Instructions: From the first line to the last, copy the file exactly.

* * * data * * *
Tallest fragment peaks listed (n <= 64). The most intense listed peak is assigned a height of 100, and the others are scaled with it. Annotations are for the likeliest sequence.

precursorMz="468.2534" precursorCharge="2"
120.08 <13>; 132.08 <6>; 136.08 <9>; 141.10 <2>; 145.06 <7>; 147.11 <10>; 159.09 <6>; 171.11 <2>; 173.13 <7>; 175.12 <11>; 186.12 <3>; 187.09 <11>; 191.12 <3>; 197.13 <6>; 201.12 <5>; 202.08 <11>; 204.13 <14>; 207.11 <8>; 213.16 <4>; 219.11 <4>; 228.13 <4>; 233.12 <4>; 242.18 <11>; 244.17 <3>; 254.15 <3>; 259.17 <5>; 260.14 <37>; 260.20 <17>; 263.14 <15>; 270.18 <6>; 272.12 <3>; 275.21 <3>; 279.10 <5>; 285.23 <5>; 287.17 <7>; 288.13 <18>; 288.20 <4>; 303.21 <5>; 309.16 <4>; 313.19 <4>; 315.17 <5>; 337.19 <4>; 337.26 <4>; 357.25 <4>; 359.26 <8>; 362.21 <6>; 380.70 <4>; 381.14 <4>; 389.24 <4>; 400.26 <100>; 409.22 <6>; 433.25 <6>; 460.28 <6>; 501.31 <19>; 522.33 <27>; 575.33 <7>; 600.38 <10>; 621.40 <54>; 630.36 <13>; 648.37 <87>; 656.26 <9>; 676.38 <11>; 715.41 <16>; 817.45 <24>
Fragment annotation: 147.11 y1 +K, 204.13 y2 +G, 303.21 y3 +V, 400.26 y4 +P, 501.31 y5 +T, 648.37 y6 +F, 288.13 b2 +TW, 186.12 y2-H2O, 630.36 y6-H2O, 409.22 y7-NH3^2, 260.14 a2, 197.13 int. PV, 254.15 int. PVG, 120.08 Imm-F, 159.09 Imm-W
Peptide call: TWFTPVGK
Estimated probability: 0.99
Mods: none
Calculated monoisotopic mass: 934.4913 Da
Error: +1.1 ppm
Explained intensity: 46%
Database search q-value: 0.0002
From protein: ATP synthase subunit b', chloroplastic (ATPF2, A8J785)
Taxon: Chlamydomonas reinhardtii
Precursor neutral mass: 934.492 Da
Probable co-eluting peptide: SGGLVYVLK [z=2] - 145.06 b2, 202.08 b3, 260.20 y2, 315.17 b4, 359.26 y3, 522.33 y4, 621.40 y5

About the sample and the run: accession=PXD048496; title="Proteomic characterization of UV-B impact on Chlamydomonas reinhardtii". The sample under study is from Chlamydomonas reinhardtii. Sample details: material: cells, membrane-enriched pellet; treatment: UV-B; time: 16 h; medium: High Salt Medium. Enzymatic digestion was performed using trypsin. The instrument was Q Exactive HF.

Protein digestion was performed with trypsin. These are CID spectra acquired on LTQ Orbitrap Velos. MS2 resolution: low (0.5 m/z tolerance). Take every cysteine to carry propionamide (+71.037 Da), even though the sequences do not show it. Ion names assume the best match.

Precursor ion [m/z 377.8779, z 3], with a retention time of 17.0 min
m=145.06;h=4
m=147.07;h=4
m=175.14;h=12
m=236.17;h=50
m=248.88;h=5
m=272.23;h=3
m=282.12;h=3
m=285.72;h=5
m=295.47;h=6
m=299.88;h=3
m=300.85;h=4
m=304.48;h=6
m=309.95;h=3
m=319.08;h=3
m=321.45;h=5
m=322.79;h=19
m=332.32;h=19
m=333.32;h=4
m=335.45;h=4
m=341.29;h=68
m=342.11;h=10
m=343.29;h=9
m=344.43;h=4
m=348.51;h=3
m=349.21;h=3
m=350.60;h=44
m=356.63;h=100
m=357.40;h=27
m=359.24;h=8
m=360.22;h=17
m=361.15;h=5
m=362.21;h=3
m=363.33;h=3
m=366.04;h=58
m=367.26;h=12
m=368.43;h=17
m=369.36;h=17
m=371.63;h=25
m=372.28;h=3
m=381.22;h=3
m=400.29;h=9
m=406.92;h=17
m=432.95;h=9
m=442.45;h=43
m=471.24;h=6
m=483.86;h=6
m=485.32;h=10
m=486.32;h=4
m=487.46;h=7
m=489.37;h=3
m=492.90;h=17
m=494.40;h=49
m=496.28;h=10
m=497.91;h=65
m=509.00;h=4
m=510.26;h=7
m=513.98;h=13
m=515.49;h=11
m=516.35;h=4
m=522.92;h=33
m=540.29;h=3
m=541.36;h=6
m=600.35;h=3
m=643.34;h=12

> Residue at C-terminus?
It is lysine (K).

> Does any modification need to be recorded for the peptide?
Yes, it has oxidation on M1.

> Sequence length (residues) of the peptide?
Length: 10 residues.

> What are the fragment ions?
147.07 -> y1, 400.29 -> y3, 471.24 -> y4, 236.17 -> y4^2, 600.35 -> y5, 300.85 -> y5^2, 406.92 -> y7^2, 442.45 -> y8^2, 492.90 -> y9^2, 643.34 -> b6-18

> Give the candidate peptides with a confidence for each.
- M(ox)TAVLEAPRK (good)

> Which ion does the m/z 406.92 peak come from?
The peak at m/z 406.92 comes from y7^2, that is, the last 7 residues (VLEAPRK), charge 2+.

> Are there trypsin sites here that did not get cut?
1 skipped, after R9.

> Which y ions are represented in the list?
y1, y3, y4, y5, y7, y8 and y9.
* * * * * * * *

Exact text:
Tallest fragment peaks listed (n <= 64). The most intense listed peak is assigned a height of 100, and the others are scaled with it. Annotations are for the likeliest sequence.

precursorMz="468.2534" precursorCharge="2"
120.08 <13>; 132.08 <6>; 136.08 <9>; 141.10 <2>; 145.06 <7>; 147.11 <10>; 159.09 <6>; 171.11 <2>; 173.13 <7>; 175.12 <11>; 186.12 <3>; 187.09 <11>; 191.12 <3>; 197.13 <6>; 201.12 <5>; 202.08 <11>; 204.13 <14>; 207.11 <8>; 213.16 <4>; 219.11 <4>; 228.13 <4>; 233.12 <4>; 242.18 <11>; 244.17 <3>; 254.15 <3>; 259.17 <5>; 260.14 <37>; 260.20 <17>; 263.14 <15>; 270.18 <6>; 272.12 <3>; 275.21 <3>; 279.10 <5>; 285.23 <5>; 287.17 <7>; 288.13 <18>; 288.20 <4>; 303.21 <5>; 309.16 <4>; 313.19 <4>; 315.17 <5>; 337.19 <4>; 337.26 <4>; 357.25 <4>; 359.26 <8>; 362.21 <6>; 380.70 <4>; 381.14 <4>; 389.24 <4>; 400.26 <100>; 409.22 <6>; 433.25 <6>; 460.28 <6>; 501.31 <19>; 522.33 <27>; 575.33 <7>; 600.38 <10>; 621.40 <54>; 630.36 <13>; 648.37 <87>; 656.26 <9>; 676.38 <11>; 715.41 <16>; 817.45 <24>
Fragment annotation: 147.11 y1 +K, 204.13 y2 +G, 303.21 y3 +V, 400.26 y4 +P, 501.31 y5 +T, 648.37 y6 +F, 288.13 b2 +TW, 186.12 y2-H2O, 630.36 y6-H2O, 409.22 y7-NH3^2, 260.14 a2, 197.13 int. PV, 254.15 int. PVG, 120.08 Imm-F, 159.09 Imm-W
Peptide call: TWFTPVGK
Estimated probability: 0.99
Mods: none
Calculated monoisotopic mass: 934.4913 Da
Error: +1.1 ppm
Explained intensity: 46%
Database search q-value: 0.0002
From protein: ATP synthase subunit b', chloroplastic (ATPF2, A8J785)
Taxon: Chlamydomonas reinhardtii
Precursor neutral mass: 934.492 Da
Probable co-eluting peptide: SGGLVYVLK [z=2] - 145.06 b2, 202.08 b3, 260.20 y2, 315.17 b4, 359.26 y3, 522.33 y4, 621.40 y5

About the sample and the run: accession=PXD048496; title="Proteomic characterization of UV-B impact on Chlamydomonas reinhardtii". The sample under study is from Chlamydomonas reinhardtii. Sample details: material: cells, membrane-enriched pellet; treatment: UV-B; time: 16 h; medium: High Salt Medium. Enzymatic digestion was performed using trypsin. The instrument was Q Exactive HF.

Protein digestion was performed with trypsin. These are CID spectra acquired on LTQ Orbitrap Velos. MS2 resolution: low (0.5 m/z tolerance). Take every cysteine to carry propionamide (+71.037 Da), even though the sequences do not show it. Ion names assume the best match.

Precursor ion [m/z 377.8779, z 3], with a retention time of 17.0 min
m=145.06;h=4
m=147.07;h=4
m=175.14;h=12
m=236.17;h=50
m=248.88;h=5
m=272.23;h=3
m=282.12;h=3
m=285.72;h=5
m=295.47;h=6
m=299.88;h=3
m=300.85;h=4
m=304.48;h=6
m=309.95;h=3
m=319.08;h=3
m=321.45;h=5
m=322.79;h=19
m=332.32;h=19
m=333.32;h=4
m=335.45;h=4
m=341.29;h=68
m=342.11;h=10
m=343.29;h=9
m=344.43;h=4
m=348.51;h=3
m=349.21;h=3
m=350.60;h=44
m=356.63;h=100
m=357.40;h=27
m=359.24;h=8
m=360.22;h=17
m=361.15;h=5
m=362.21;h=3
m=363.33;h=3
m=366.04;h=58
m=367.26;h=12
m=368.43;h=17
m=369.36;h=17
m=371.63;h=25
m=372.28;h=3
m=381.22;h=3
m=400.29;h=9
m=406.92;h=17
m=432.95;h=9
m=442.45;h=43
m=471.24;h=6
m=483.86;h=6
m=485.32;h=10
m=486.32;h=4
m=487.46;h=7
m=489.37;h=3
m=492.90;h=17
m=494.40;h=49
m=496.28;h=10
m=497.91;h=65
m=509.00;h=4
m=510.26;h=7
m=513.98;h=13
m=515.49;h=11
m=516.35;h=4
m=522.92;h=33
m=540.29;h=3
m=541.36;h=6
m=600.35;h=3
m=643.34;h=12

> Residue at C-terminus?
It is lysine (K).

> Does any modification need to be recorded for the peptide?
Yes, it has oxidation on M1.

> Sequence length (residues) of the peptide?
Length: 10 residues.

> What are the fragment ions?
147.07 -> y1, 400.29 -> y3, 471.24 -> y4, 236.17 -> y4^2, 600.35 -> y5, 300.85 -> y5^2, 406.92 -> y7^2, 442.45 -> y8^2, 492.90 -> y9^2, 643.34 -> b6-18

> Give the candidate peptides with a confidence for each.
- M(ox)TAVLEAPRK (good)

> Which ion does the m/z 406.92 peak come from?
The peak at m/z 406.92 comes from y7^2, that is, the last 7 residues (VLEAPRK), charge 2+.

> Are there trypsin sites here that did not get cut?
1 skipped, after R9.

> Which y ions are represented in the list?
y1, y3, y4, y5, y7, y8 and y9.